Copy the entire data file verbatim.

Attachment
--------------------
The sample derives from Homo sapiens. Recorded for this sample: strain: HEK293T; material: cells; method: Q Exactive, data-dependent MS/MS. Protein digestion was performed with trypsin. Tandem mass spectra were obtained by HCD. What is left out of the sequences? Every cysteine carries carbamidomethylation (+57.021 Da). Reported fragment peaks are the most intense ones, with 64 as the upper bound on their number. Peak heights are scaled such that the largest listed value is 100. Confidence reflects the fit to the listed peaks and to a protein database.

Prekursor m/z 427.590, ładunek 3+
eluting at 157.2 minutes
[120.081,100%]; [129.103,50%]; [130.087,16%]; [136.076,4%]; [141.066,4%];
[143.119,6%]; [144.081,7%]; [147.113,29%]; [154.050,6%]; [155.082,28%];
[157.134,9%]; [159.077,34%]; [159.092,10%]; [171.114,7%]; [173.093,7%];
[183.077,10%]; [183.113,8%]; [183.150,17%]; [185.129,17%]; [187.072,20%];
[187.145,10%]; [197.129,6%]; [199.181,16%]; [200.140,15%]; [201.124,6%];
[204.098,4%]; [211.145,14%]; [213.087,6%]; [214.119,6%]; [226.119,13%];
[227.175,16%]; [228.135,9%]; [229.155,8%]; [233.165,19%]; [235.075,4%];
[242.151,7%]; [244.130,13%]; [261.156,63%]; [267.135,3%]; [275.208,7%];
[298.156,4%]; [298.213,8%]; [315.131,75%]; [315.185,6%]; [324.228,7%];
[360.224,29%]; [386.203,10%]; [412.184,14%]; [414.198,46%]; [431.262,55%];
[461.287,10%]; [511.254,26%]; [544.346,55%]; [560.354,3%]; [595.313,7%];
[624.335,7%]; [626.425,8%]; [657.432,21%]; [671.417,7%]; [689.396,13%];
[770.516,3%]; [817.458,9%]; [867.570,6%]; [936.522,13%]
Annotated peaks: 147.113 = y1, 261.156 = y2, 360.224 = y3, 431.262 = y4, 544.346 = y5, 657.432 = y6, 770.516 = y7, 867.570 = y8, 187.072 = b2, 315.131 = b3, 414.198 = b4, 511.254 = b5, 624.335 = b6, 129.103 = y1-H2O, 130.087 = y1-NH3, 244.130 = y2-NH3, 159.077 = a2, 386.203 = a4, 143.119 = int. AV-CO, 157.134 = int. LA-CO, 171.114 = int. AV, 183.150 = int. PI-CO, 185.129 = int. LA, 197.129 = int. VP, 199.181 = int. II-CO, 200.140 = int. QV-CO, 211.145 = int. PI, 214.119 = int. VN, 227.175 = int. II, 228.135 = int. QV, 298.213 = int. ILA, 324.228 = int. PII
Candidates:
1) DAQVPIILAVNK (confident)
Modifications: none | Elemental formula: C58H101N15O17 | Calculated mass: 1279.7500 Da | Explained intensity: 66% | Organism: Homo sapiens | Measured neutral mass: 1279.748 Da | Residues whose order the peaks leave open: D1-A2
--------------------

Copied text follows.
The sample derives from Homo sapiens. Recorded for this sample: strain: HEK293T; material: cells; method: Q Exactive, data-dependent MS/MS. Protein digestion was performed with trypsin. Tandem mass spectra were obtained by HCD. What is left out of the sequences? Every cysteine carries carbamidomethylation (+57.021 Da). Reported fragment peaks are the most intense ones, with 64 as the upper bound on their number. Peak heights are scaled such that the largest listed value is 100. Confidence reflects the fit to the listed peaks and to a protein database.

Prekursor m/z 427.590, ładunek 3+
eluting at 157.2 minutes
[120.081,100%]; [129.103,50%]; [130.087,16%]; [136.076,4%]; [141.066,4%];
[143.119,6%]; [144.081,7%]; [147.113,29%]; [154.050,6%]; [155.082,28%];
[157.134,9%]; [159.077,34%]; [159.092,10%]; [171.114,7%]; [173.093,7%];
[183.077,10%]; [183.113,8%]; [183.150,17%]; [185.129,17%]; [187.072,20%];
[187.145,10%]; [197.129,6%]; [199.181,16%]; [200.140,15%]; [201.124,6%];
[204.098,4%]; [211.145,14%]; [213.087,6%]; [214.119,6%]; [226.119,13%];
[227.175,16%]; [228.135,9%]; [229.155,8%]; [233.165,19%]; [235.075,4%];
[242.151,7%]; [244.130,13%]; [261.156,63%]; [267.135,3%]; [275.208,7%];
[298.156,4%]; [298.213,8%]; [315.131,75%]; [315.185,6%]; [324.228,7%];
[360.224,29%]; [386.203,10%]; [412.184,14%]; [414.198,46%]; [431.262,55%];
[461.287,10%]; [511.254,26%]; [544.346,55%]; [560.354,3%]; [595.313,7%];
[624.335,7%]; [626.425,8%]; [657.432,21%]; [671.417,7%]; [689.396,13%];
[770.516,3%]; [817.458,9%]; [867.570,6%]; [936.522,13%]
Annotated peaks: 147.113 = y1, 261.156 = y2, 360.224 = y3, 431.262 = y4, 544.346 = y5, 657.432 = y6, 770.516 = y7, 867.570 = y8, 187.072 = b2, 315.131 = b3, 414.198 = b4, 511.254 = b5, 624.335 = b6, 129.103 = y1-H2O, 130.087 = y1-NH3, 244.130 = y2-NH3, 159.077 = a2, 386.203 = a4, 143.119 = int. AV-CO, 157.134 = int. LA-CO, 171.114 = int. AV, 183.150 = int. PI-CO, 185.129 = int. LA, 197.129 = int. VP, 199.181 = int. II-CO, 200.140 = int. QV-CO, 211.145 = int. PI, 214.119 = int. VN, 227.175 = int. II, 228.135 = int. QV, 298.213 = int. ILA, 324.228 = int. PII
Candidates:
1) DAQVPIILAVNK (confident)
Modifications: none | Elemental formula: C58H101N15O17 | Calculated mass: 1279.7500 Da | Explained intensity: 66% | Organism: Homo sapiens | Measured neutral mass: 1279.748 Da | Residues whose order the peaks leave open: D1-A2